A new report by the Housing Builders Federation (HBF) ‘Planning for Economic Failure’ has warned that the housing supply could halve and fall to the lowest level since World War Two. Housing Industry Leaders explores the main findings from the report.
After a decade of growth in housing supply figures, the coming months and years are looking less positive for the housebuilding industry. The ‘Planning for Economic Failure’ report by HBF has revealed that the housing supply could drop by up to 122,000 homes per year.
It comes down to proposed changes to the National Planning Policy Framework (77,000 homes a year), nutrient neutrality requirements (37,000 to 41,000 homes a year), water neutrality (1,500 to 1,900 homes a year) and Recreational Impact Zones (1,200 to 2,100 homes a year).
However, the report outlines that the problem goes deeper than just housing supply, due to the losses that communities will feel due to the important social and economic contributions that the housebuilding industry provides.
The drop in housing supply will result in 370,000 fewer jobs being supported, including 4,000 graduate and apprenticeship positions, over £20 billion less economic activity being generated, and over £3 billion less investment in affordable housing.
Why Has Plan-making Slowed?
Since its introduction in 2012, the NPPF has helped to drive up the housing supply with a presumption in favour of development, measures to speed up decision making and encourage localism. It ensures that local authorities have in place an up-to-date development plan, or Local Plan, in their area.
Plan-making has been slowed down in the past few years and the report explains that this is down to policy uncertainty: “Policy uncertainty since 2020 has slowed plan-making and reduced permissions, a problem that has worsened since the publication of the NPPF consultation just before Christmas.”
HBF’s housing pipeline report, published in December 2022, backs this up by finding that quarterly planning approvals are 25 per cent below the levels seen in 2019 when the housing supply was at its peak. A general downward trend has started to appear over the last couple of years.
The report then expresses that the situation could worsen: “The proposed NPPF changes, particularly those to plan making and housing land supply, will make this situation worse.”
It follows an analysis from Lichfields produced for HBF, which found that changes have the potential to suppress annual housing delivery, with a 77,000 drop in supply as compared to the most recent statistics on net additions to the housing stock.
Around 12,000 Homes Are Being Held Up By Nutrient Neutrality
Nutrient neutrality problems are having a huge effect on our current housing stock because, since 2019, the building of an increasing number of homes has been delayed due to new rules.
Current advice in place is that local authorities should apply the ‘precautionary principle’, whereby it is necessary for all new development of any kind involving overnight stays (new housing and hotels) to be nutrient neutral.
The requirements to achieve nutrient neutrality are exceptionally difficult for home builders to achieve, and as a result, housebuilding has been halted in these areas. It is estimated that around 120,000 homes are currently held up in the planning system as a result.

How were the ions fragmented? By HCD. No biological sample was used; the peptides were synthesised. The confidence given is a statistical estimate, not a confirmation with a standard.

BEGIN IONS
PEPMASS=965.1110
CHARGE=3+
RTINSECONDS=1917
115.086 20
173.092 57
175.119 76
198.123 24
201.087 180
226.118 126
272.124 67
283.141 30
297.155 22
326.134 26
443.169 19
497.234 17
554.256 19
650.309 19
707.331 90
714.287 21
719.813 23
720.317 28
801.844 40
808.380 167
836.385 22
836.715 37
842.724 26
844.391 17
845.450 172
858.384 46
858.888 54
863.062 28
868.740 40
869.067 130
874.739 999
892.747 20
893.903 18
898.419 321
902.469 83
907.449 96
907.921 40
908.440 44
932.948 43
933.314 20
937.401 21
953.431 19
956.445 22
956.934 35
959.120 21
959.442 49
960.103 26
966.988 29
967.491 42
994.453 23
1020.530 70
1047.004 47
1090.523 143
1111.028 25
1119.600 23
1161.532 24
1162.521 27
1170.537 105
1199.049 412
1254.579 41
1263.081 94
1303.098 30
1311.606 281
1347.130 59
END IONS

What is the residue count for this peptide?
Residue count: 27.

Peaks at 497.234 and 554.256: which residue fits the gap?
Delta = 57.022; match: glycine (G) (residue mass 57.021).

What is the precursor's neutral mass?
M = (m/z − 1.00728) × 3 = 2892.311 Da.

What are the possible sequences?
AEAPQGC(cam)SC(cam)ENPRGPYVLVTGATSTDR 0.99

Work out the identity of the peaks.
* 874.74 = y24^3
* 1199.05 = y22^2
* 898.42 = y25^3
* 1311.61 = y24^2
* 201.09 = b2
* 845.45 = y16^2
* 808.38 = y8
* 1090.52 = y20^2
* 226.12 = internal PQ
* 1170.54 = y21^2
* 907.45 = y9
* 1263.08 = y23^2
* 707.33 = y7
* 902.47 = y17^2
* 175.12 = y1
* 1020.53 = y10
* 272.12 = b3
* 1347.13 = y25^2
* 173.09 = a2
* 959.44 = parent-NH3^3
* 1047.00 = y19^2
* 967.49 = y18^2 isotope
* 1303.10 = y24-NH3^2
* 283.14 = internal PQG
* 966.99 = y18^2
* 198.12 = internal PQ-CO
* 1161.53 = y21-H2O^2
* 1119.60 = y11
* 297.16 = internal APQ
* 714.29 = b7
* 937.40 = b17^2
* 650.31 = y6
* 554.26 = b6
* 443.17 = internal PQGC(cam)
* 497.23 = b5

Water neutrality is another problem, yet no strategic offsetting scheme has been created to address these issues. Instead, developers are required to create their own offsetting schemes to show local authorities that water usage in the water catchment area has been reduced by the relevant amount.
The affected catchments deliver an annual average of 2,100 new homes. On top of the 3,000 homes that are currently held up in the planning system, HBF has estimated that the water neutrality restrictions will see a further drop of up to 1,900 homes per annum.
How Might Mitigation Measures Be Needed?
Following a recent analysis undertaken by a consultant on behalf of Natural England, development has been halted around several national parks and other ecological areas. This is due to a concern that planned increases in housing in these areas will result in a marked increase in the use of sites and exacerbate recreational impacts.
The report explains that mitigation measures may be needed: “It is expected that mitigation measures will be required to resolve perceived issues presented by housing growth in the area, but this will require a ‘strategic, proportionate, and co-ordinated approach, (through) partnership working across a range of local authorities and stakeholders’.”
There is currently no long-term solution in place. While in some areas, developers are able to proceed if they make a financial contribution to the local authority, most affected areas have no mitigation approaches agreed upon. Therefore, there is no opportunity for the developments to proceed.
The affected local authorities provide over 21,000 homes annually and the ongoing restrictions still have the potential to further cut the housing supply by 10 per cent, around 2,100 homes a year.
While housing delivery has increased substantially with almost 1.2 million new homes built in the past five years, change is still needed if we are to tackle our current housing crisis.